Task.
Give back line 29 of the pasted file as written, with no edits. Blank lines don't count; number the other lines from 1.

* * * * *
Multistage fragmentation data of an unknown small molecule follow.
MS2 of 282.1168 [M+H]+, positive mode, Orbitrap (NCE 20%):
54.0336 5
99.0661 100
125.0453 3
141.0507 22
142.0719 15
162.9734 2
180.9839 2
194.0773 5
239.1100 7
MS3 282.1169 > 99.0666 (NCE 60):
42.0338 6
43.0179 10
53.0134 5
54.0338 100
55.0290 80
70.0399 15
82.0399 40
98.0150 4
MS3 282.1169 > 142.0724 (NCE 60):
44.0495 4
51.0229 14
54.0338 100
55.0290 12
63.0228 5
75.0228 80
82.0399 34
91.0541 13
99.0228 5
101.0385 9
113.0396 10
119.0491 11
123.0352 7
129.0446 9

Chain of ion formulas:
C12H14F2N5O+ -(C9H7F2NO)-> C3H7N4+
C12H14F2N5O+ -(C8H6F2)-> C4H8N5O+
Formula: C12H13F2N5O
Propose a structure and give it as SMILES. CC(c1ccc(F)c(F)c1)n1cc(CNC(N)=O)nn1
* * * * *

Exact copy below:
91.0541 13